New Scientist article By: Emma Thompson Emma Thompson and Emma Thompson | August 14, 2019 05:30:37More than 100 elephants are at risk of extinction, with more than 1,000 elephants in China at risk, according to a new study published in the journal Nature.
Elephants were first recognised as endangered by the International Union for Conservation of Nature (IUCN) in 1980.
They are now widely used as a valuable pet, as well as an important source of meat and other products for farmers.
But they face a variety of challenges, with a wide range of disease and trauma leading to their demise.
In addition to habitat loss, poaching, pollution and climate change, a recent UN report has found that more than half of the world’s elephant populations are now threatened with extinction, and more than 70% of the global population of Asian elephants are believed to be threatened.
Researchers from the University of Washington, US, and the University at Buffalo, New York, examined elephant behavior and communication using data from captive elephants.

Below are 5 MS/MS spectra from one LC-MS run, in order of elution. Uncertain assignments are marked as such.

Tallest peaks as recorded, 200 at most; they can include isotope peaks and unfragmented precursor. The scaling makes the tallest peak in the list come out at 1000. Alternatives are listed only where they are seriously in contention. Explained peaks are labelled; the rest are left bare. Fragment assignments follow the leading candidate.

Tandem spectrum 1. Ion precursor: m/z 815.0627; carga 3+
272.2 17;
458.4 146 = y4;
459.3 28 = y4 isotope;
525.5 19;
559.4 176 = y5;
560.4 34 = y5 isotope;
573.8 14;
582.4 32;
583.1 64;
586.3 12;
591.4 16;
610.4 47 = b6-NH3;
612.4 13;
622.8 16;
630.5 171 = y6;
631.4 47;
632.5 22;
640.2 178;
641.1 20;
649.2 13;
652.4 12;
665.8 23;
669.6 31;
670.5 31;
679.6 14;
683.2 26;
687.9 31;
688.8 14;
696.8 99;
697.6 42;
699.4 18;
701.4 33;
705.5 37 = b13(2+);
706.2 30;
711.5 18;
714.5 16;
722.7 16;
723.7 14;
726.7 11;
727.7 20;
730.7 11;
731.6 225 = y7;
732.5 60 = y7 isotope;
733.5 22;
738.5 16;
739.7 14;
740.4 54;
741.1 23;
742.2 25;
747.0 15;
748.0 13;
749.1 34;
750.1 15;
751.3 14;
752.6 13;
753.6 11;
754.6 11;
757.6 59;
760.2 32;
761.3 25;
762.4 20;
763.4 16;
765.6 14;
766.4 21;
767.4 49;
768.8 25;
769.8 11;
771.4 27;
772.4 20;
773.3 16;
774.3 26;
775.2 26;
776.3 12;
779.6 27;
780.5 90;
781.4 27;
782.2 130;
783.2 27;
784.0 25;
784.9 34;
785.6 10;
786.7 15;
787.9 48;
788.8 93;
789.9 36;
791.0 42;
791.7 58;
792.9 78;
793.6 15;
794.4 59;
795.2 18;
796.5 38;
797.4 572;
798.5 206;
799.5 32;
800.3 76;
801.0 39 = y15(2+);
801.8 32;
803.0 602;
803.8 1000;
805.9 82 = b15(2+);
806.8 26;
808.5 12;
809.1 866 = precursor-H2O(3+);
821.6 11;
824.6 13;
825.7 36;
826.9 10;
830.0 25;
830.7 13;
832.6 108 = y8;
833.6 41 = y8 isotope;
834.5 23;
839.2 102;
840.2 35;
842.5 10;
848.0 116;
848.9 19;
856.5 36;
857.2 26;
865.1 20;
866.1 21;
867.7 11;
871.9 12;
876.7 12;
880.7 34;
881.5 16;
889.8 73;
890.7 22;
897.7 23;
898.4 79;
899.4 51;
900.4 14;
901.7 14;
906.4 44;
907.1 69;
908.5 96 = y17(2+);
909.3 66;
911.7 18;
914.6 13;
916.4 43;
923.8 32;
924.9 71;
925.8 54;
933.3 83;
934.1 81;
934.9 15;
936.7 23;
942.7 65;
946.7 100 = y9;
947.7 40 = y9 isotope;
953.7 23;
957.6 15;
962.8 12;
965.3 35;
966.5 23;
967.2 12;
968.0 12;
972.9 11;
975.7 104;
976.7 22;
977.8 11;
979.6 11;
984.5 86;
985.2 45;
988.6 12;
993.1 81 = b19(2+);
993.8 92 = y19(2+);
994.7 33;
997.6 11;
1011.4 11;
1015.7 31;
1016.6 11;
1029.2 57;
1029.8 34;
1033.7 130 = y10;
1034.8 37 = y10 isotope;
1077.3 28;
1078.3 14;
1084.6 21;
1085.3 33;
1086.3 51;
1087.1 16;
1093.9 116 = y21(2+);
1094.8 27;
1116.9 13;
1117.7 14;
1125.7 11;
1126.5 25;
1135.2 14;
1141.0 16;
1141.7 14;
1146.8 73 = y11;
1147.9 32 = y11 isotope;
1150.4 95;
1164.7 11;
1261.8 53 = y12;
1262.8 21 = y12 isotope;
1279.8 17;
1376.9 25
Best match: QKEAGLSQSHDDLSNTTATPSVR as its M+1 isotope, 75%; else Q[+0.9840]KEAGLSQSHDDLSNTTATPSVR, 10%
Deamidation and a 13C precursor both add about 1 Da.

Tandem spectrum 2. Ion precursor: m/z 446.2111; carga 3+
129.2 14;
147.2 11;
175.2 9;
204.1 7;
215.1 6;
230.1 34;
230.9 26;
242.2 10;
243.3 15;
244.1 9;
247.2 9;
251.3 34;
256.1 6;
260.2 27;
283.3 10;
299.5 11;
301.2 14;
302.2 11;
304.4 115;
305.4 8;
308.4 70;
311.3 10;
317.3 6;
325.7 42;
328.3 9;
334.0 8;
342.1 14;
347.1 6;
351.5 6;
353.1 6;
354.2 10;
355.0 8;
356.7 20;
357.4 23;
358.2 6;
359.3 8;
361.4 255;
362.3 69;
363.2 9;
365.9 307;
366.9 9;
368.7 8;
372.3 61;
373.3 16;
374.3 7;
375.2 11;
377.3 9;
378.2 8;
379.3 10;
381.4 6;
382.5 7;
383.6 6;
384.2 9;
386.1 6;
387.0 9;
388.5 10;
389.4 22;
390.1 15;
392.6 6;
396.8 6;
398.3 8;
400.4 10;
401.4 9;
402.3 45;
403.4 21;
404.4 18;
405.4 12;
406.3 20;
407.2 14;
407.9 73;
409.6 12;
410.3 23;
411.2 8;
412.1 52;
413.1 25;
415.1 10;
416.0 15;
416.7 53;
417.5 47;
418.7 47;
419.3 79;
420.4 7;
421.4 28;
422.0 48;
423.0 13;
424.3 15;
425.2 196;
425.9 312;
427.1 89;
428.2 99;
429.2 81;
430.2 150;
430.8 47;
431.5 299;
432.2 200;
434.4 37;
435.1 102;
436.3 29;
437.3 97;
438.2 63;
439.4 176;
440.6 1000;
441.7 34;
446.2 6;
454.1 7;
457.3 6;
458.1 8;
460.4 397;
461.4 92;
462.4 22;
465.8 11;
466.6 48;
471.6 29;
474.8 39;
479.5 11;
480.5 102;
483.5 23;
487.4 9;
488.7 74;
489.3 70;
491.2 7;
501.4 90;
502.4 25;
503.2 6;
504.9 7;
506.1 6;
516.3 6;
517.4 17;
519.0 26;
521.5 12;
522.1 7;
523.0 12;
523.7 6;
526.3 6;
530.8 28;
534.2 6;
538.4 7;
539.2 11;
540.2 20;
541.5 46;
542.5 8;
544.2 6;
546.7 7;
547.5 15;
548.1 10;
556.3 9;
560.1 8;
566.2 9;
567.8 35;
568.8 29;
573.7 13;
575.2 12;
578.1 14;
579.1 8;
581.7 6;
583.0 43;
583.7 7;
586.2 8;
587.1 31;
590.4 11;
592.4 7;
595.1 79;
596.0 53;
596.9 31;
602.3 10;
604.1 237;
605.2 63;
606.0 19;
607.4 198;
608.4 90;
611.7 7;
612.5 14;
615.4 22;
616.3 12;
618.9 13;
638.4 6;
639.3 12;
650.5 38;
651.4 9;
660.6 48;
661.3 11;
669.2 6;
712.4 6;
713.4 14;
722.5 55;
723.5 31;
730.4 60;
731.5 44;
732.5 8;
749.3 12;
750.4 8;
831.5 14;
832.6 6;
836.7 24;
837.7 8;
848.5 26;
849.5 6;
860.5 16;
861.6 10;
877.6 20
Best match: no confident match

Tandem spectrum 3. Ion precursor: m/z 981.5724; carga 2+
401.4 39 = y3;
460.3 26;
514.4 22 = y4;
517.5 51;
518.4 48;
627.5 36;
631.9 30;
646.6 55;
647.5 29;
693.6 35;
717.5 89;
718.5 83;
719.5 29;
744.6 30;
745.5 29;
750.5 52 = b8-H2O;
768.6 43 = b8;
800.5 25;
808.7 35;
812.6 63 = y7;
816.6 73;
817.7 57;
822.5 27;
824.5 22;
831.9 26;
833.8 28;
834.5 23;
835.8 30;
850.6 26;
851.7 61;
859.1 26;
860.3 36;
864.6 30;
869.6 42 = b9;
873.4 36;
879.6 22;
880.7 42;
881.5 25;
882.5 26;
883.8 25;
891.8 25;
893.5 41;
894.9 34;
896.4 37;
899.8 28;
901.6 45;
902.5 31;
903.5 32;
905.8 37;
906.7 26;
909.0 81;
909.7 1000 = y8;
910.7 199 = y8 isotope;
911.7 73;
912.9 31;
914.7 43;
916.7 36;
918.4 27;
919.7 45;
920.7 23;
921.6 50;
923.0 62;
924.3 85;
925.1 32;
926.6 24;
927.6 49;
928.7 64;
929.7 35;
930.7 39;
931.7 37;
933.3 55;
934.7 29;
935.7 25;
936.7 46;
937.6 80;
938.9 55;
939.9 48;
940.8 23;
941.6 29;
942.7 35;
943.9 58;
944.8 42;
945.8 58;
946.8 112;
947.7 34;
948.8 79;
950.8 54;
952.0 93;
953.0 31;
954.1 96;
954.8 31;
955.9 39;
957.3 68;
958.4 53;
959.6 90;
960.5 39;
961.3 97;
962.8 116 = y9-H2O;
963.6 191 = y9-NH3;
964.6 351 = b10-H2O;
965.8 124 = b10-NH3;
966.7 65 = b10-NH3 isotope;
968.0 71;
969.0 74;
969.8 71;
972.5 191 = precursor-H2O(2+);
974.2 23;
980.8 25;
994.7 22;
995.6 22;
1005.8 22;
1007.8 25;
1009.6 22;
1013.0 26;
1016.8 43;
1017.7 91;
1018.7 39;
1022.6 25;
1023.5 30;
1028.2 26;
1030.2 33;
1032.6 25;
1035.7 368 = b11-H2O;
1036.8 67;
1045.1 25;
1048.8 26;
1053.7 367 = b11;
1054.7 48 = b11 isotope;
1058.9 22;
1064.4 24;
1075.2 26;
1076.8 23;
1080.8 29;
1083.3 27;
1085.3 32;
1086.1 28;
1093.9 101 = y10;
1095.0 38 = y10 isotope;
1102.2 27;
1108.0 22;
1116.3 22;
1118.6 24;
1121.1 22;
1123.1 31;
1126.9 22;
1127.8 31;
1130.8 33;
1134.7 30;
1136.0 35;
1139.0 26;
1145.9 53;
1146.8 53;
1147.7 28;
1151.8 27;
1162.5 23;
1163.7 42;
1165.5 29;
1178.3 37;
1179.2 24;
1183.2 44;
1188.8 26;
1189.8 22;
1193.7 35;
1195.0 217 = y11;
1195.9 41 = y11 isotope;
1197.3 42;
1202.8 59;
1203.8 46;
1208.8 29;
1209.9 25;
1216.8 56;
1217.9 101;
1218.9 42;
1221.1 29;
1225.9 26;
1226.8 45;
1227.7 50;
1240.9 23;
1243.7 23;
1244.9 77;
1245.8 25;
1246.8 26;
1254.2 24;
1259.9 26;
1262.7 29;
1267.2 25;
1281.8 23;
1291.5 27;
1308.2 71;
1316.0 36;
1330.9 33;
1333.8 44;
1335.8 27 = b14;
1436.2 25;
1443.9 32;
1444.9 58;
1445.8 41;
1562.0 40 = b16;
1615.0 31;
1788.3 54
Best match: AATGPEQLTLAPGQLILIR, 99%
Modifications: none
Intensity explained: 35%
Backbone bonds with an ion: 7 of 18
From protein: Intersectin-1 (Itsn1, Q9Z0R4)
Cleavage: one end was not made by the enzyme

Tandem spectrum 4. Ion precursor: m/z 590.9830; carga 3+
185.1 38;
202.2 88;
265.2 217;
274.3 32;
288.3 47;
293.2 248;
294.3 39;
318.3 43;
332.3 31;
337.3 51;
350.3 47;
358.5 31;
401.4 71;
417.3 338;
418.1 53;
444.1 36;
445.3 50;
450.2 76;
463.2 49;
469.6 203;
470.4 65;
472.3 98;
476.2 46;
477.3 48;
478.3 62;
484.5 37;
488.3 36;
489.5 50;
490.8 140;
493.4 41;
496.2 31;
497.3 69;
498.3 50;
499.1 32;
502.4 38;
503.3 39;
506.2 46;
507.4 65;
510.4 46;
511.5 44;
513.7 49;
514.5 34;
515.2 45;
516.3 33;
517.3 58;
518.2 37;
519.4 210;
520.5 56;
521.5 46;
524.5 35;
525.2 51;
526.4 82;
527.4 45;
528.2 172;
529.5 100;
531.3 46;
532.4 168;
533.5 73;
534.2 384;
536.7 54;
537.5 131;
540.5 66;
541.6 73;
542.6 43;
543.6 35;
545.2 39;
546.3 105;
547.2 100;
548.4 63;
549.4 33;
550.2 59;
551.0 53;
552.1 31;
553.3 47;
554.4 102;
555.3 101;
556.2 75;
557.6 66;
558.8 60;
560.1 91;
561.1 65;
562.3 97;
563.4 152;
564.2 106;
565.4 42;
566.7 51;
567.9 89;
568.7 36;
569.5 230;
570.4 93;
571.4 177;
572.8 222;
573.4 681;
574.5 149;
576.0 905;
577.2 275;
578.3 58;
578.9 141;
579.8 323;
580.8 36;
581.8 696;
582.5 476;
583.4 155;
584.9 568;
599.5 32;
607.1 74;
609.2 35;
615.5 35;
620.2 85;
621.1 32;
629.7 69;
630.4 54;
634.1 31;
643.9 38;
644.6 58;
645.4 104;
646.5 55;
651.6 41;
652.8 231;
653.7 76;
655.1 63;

They found that elephants were more willing to communicate if they thought they were in danger, compared to when they believed they were safe.
“The fact that they are not scared by you, but they are willing to come out of hiding to help you is pretty remarkable,” lead author Emma Thompson said.
The researchers say that elephants also have a sense of social value and that when they can communicate, it has a social benefit.
“Their social skills are really useful for us,” she said.
“When we can help other animals, it’s great.”
Emma Thompson, a senior research associate at the University At Buffalo, is also a professor of psychology at the school.
She said that the research showed that elephants have different cognitive skills to humans.
“There’s this kind of thing where people tend to think they know how animals think,” she explained.
“But it turns out that animals can also be very cognitive, which is what we wanted to see.”
The researchers also found that the elephants had different levels of social awareness.
“It’s really clear that the animals that are being trained have this cognitive ability to know when someone is in danger,” Ms Thompson said, “so they’re really good at predicting when someone will be in danger.”
The findings highlight the need for better understanding of elephant cognition, she added.
“They are a very social species, they live in the forests, they can see people all the time, they’re very smart and they have this ability to use their brains to make decisions,” Ms Thomson said.